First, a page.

Regardless of what might come next, formerly enslaved people in Galveston celebrated after the announcement. The following year, freedmen in Texas organized the first of what became the annual celebration of “Jubilee Day” on June 19. Early celebrations were used as political rallies to give voting instructions to newly freed slaves. The holiday we now know as Juneteenth arose out of these festivities, and spread beyond Texas as a day for everyone in this country to remember and reckon with our painful history.

While Juneteenth is not a national holiday (yet), the Senate unanimously approved the move for it to become a federal holiday this week, 47 states officially recognize it as such, and countless communities across the country recognize it through various events, including parades, concerts, speaker series, etc. However, the underlying significance can’t be lost. In the country’s ongoing effort to increase awareness around Black lives and what protects them, it’s crucial that we also bring to light the relevance of this holiday to current events.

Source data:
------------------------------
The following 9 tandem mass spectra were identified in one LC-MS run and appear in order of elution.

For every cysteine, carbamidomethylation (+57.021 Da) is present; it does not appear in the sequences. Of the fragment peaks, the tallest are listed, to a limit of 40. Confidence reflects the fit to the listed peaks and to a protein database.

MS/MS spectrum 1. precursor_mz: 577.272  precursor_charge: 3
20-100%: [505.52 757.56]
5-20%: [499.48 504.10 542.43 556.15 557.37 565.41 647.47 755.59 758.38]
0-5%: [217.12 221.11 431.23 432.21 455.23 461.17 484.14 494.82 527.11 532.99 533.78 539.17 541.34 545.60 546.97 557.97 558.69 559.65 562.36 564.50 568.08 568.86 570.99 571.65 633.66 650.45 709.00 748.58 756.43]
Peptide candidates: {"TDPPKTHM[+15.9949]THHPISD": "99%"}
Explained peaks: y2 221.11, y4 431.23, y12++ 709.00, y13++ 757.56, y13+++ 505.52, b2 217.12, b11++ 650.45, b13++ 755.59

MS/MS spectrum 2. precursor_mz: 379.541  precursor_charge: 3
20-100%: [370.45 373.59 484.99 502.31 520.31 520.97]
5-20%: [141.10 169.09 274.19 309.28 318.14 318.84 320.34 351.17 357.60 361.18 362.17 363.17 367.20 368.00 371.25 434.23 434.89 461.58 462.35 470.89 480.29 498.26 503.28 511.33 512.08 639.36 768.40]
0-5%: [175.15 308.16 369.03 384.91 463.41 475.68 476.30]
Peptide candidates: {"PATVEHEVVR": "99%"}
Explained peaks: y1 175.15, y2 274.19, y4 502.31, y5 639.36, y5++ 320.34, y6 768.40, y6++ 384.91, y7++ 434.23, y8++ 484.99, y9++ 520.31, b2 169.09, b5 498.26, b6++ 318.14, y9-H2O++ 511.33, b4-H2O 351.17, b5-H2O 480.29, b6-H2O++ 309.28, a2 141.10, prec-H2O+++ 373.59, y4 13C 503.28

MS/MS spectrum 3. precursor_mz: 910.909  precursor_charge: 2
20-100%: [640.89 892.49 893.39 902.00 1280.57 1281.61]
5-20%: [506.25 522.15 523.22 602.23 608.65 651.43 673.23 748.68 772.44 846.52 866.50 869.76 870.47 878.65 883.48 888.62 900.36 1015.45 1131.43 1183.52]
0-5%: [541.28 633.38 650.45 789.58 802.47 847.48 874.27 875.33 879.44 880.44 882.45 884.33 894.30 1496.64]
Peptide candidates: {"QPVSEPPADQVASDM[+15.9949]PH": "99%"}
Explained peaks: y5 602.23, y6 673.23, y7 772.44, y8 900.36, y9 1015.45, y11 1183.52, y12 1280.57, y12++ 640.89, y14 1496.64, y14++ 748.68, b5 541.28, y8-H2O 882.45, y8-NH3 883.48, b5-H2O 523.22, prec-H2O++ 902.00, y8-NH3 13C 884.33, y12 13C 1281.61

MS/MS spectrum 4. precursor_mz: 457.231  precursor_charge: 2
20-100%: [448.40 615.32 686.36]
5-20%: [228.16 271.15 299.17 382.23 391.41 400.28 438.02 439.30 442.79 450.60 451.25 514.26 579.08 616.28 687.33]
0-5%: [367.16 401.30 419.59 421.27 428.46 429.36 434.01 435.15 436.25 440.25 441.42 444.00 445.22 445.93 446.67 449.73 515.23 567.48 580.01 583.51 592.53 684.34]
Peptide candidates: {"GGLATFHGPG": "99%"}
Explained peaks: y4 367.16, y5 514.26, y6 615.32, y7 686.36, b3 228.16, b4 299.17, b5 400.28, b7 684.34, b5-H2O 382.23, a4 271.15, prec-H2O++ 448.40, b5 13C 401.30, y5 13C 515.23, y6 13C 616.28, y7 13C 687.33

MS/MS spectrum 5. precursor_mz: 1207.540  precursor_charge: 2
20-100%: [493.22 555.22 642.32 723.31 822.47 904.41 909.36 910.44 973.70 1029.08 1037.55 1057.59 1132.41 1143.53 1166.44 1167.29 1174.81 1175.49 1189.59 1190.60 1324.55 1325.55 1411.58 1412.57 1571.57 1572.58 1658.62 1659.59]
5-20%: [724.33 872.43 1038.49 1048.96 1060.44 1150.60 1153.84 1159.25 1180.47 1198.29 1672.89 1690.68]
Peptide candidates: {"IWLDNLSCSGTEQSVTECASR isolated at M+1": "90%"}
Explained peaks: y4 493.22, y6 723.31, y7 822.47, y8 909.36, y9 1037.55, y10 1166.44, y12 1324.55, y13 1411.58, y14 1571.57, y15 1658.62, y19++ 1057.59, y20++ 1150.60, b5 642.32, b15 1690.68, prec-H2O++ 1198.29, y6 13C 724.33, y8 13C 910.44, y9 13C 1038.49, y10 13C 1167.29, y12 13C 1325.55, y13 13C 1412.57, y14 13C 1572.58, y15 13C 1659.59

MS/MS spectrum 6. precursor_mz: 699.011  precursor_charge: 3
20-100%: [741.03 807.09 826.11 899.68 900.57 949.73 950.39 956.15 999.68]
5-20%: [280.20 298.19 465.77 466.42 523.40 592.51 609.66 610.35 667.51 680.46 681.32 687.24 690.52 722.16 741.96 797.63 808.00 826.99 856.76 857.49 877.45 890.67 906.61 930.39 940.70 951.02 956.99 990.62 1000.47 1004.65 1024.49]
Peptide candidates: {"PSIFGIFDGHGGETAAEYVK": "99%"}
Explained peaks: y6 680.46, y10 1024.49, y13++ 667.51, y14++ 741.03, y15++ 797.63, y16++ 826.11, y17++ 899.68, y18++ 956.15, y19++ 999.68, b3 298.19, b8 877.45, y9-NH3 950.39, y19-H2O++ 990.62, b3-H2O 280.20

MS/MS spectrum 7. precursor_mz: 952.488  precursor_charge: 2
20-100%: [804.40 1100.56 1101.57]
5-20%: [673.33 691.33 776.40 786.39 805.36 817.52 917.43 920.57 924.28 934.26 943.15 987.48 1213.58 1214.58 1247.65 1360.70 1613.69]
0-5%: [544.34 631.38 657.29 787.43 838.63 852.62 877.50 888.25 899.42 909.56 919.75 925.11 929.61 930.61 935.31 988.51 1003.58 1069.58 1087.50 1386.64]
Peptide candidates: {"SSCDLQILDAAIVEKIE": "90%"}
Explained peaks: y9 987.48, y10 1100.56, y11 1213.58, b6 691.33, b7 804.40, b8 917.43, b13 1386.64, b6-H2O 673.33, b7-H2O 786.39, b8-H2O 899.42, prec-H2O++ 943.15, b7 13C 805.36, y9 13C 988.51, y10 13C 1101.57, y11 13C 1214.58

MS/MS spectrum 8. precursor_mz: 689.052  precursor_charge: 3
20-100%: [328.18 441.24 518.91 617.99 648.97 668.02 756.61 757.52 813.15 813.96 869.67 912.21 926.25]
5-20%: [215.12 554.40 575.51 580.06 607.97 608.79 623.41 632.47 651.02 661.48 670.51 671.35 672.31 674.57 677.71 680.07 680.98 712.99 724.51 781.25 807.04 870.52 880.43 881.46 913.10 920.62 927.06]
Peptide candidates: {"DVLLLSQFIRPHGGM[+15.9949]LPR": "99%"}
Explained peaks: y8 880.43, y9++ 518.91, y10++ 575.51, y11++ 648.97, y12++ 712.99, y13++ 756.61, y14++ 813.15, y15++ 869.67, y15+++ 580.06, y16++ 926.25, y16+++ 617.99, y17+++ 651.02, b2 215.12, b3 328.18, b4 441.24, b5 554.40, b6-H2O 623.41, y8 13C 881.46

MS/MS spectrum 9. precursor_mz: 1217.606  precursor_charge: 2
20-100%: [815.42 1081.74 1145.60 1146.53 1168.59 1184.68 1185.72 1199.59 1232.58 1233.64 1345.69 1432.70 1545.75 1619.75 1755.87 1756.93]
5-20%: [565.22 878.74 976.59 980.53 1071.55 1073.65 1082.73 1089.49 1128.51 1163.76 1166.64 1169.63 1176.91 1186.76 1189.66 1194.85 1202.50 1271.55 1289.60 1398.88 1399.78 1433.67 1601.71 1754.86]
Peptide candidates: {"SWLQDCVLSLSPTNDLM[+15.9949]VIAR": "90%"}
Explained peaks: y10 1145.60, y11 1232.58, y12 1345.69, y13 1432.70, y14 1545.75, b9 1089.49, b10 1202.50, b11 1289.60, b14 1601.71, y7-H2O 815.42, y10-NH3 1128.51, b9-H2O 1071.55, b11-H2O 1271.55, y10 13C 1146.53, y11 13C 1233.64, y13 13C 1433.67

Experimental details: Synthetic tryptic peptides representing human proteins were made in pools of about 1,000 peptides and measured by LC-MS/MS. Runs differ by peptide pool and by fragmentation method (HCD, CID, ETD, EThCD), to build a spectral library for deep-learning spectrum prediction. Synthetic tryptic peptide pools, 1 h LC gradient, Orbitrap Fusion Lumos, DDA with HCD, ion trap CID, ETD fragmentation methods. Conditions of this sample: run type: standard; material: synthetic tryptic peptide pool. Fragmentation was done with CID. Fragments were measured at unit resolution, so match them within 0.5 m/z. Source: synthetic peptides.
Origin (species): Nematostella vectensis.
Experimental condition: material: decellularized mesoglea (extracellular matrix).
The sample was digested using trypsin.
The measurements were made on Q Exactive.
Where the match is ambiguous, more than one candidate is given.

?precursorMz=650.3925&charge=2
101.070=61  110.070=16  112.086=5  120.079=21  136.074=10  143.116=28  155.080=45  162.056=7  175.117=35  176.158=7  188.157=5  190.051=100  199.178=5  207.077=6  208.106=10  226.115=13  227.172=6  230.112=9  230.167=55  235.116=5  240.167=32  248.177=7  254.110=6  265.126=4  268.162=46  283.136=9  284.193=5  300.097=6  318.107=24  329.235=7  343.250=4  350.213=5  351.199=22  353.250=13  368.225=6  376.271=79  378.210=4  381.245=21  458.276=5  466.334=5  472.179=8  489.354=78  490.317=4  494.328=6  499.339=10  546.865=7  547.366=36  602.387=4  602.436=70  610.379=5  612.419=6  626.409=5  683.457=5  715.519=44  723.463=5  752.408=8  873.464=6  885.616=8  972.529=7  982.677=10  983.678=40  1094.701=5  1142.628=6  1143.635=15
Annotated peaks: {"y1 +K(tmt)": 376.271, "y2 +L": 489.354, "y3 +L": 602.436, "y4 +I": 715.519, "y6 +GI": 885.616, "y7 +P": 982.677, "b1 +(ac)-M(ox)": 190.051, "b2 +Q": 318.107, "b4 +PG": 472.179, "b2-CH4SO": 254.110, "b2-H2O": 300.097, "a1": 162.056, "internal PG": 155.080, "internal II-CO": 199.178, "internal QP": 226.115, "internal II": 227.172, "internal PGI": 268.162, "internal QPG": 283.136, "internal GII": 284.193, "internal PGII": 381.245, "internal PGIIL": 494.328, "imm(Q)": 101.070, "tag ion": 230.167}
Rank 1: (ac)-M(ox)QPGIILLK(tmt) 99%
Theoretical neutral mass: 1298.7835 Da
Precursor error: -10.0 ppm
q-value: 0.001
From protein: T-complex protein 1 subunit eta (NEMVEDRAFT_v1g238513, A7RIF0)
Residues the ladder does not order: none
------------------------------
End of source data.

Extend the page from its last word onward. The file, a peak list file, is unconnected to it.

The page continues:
Home, to me, is a verb. It’s the act of participating in the living conditions and surroundings in my daily life, and the act of collectively accumulating some of my most treasured possessions. Community, then, is a natural outgrowth of what I value in my house. Those surroundings, those collective precious memories and traditions coming together to recognize that we are stronger together, better together, and create our home together. 

Some authentic steps have to be taken to ensure that everyone gets to be home — to be part of a community devoted to thriving and living safely. As neighbors, we can and must all participate in this action in our homes, workplaces, and communities. Here are some of the ways you can celebrate and honor Juneteenth this year:

In the office